Seattle Mariners

Tyler Olson emerging as this year’s surprise in Mariners spring training

Every camp seems to a produce a Cinderella in March and, among the Mariners, lefty Tyler Olson is first in line to see whether the slipper fits.

Olson, at 25, is in camp as a non-roster invitee fewer than two years after his selection in the seventh round of the 2013 draft following a standout collegiate career at Gonzaga.

The Spokane Valley native is also a starting pitcher whose pro numbers, while solid, are hardly eye-popping. Yet, as the Mariners move through the mid-point of camp, Olson is emerging as a leading candidate to win a bullpen job.

“I’m just trying to do what I can right now to show the people who need to see what I’ve got that I can go out there and do what I need to do to make a squad,” he said.

Olson faced nine batters in his two outings, retiring all nine — five by strikeout. He fanned the side Monday in his only inning against Cleveland — regulars Jason Kipnis, Yan Gomes and Michael Brantley.

“He’s pitched well,” manager Lloyd McClendon said. “I like what I see, but it’s a long spring. He’ll continue to pitch. He’s competing just like the rest of those guys.”

The search for Joe Beimel’s replacement as the bullpen’s second lefty, alongside Charlie Furbush, is the most wide-open competition in camp.

The Mariners entered the offseason with Lucas Luetge on their 40-man roster and soon began adding candidates. They claimed Edgar Olmos from Miami and selected David Rollins from Houston in the Rule 5 draft.

Veteran additions Rafael Perez and Joe Saunders arrived in February on minor-league deals. That came shortly after the Mariners chose to include Olson among their minor-league invitees.

“He has a really good change-up,” farm director Chris Gwynn said, “and he changes eye location. He knows what he’s doing.”

Olson was a combined 12-8 with a 3.46 ERA last season in 27 starts at High-A High Desert and Double-A Jackson. His 12 victories were the most among the organization’s minor-league players.

Even so, his roster chances as camp opened were thinner than slim.

“I’m just trying to learn,” he said. “I’ve been watching everyone as much as I can in bullpens to see what they’re focusing on, how they execute and how they go about their business.

“I’m just trying to mimic what they’re doing.”

Olson’s next scheduled appearance is Thursday against the Oakland A’s in Mesa.

“I’m just going out there and trying to compete,” he said. “Not trying to do too much. Things are going well right now.”

The biggest adjustment is the change in routine from a starter to a reliever.

“It’s quite a bit different,” Olson said. “Obviously, I’ve never thrown two or three hours before I go out and pitch. Usually, I throw in the bullpen, then go out and pitch.

“Now, I try to pace myself throughout the day, try not to do too much, so I can go out there and still feel fresh.”

Though Olson’s delivery is particularly tough on lefties, McClendon isn’t looking for a lefty-on-lefty specialist — a Beimel-like reliever — to pair with Furbush.

“I would like to have a guy who is complete, who is able to throw multiple innings,” McClendon said. “Get both left-handers and right-handers out.”

That could be Olson.

“Listen, I’m not anointing this guy on our team,” McClendon said. “He’s got to compete and there’s a lot of baseball left. But … I’m not trying to eliminate talent. I’m trying to find talent. I like surprises. We’ll see.”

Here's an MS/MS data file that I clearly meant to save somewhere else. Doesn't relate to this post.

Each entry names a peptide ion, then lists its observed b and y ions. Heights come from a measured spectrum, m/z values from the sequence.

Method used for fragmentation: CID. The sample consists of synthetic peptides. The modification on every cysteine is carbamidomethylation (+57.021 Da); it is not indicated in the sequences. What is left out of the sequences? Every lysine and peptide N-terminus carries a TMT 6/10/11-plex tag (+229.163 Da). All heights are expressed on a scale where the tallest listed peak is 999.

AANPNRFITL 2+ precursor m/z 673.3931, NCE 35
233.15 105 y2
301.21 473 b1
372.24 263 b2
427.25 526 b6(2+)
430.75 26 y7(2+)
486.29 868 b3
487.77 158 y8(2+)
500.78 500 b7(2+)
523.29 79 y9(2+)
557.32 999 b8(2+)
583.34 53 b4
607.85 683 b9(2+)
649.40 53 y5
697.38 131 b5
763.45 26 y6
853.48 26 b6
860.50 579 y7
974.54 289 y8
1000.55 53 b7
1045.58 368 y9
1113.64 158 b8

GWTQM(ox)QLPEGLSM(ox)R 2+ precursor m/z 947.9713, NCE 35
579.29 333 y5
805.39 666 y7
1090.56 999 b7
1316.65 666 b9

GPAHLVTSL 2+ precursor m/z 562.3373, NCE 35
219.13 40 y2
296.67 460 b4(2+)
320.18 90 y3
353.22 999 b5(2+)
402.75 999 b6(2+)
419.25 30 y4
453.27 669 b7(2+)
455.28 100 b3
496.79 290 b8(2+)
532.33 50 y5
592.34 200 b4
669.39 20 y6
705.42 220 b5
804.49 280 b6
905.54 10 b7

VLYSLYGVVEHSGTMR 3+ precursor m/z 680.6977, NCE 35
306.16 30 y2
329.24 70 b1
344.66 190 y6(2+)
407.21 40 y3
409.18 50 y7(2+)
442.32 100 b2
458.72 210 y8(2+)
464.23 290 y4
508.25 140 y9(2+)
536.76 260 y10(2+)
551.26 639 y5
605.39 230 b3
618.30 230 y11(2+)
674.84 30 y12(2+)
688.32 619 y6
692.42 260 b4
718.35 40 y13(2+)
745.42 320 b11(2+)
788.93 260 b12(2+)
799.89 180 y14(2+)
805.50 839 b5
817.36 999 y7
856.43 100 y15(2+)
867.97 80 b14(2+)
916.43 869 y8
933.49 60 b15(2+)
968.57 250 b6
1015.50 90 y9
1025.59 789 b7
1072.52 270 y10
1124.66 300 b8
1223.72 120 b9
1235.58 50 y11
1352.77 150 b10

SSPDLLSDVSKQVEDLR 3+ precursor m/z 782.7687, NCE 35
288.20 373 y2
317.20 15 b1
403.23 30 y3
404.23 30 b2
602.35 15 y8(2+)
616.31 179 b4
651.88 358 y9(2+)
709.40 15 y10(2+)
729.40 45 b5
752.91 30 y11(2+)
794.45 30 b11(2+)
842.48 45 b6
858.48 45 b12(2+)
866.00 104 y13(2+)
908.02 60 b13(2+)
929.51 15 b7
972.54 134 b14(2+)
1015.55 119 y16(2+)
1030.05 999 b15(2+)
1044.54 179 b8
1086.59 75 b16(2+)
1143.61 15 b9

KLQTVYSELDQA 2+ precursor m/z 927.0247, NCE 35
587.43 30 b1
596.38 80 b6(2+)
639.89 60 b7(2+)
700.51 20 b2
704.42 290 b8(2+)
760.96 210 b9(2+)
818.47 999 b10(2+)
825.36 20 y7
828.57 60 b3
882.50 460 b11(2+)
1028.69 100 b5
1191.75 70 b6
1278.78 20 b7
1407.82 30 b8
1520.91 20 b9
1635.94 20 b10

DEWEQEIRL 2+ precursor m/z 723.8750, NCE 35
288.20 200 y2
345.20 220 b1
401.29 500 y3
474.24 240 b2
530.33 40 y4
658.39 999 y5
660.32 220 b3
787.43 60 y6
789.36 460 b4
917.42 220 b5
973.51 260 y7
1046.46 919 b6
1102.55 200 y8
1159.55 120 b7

Who knows? The slipper might fit.


While Felix Hernandez pitches Sunday against a collection of minor-leaguers on a back field, lefty Roenis Elias will start against the Los Angeles Dodgers at Peoria Stadium.

Elias is in need of a bounce-back outing in his competition with Taijuan Walker for the rotation’s final spot. Elias gave up two runs on four hits and a walk Monday against Colorado in a piggyback start behind Hernandez.

“He was a little erratic with his command,” McClendon said. “He was probably a little hyped up. He’s better than that. He pitched behind in the count quite a bit. He’ll have to get better. I’m sure he will.”

Walker has five scoreless innings in his two starts while allowing just two hits, walking none and striking out six. His next outing is Saturday against Arizona at Salt River Fields.


Lefty James Paxton had “a great live BP,” according to pitching coach Rick Waits, during a morning workout against minor league players.

Paxton is recovering from a sore forearm, which he suffered when he braced himself on a fall in a precamp agility drills.

“He’ll have one more of these,” Waits said, “and be ready for (his spring debut) on the 17th. I think he’s right on target.”

Paxton said he felt no discomfort in his forearm — “nothing” — either in his 30 warm-up pitches or his 30-pitch session to hitters. He also used the workout to hone a new two-seam changeup.

“I’m looking at getting a little more movement,” he said, “so I can use it as a swing-and-miss pitch as well as late contact. Last year, I felt it was a little bit straight and a little bit hard. This one might be a little bit slower also.”


Newcomer Justin Ruggiano increasingly projects as the sole moving part in the Mariners’ projected five-man outfield.

“I’m still learning their strengths,” McClendon said, “but I don’t think you’ll see (center fielder) Austin Jackson in right field.

“There’s a chance Ruggiano will play some left field and, for that matter, he’ll play some center field.”

Ruggiano’s primary role projects as the right-handed part of a right-field platoon with Seth Smith.

“I don’t see Smith playing anything but right field,” McClendon said. “(Dustin) Ackley will play left field. (Rickie) Weeks will play left field. But ‘Ruge’ is a talented kid who can play all three.

“He may move around, and it wouldn’t upset him.”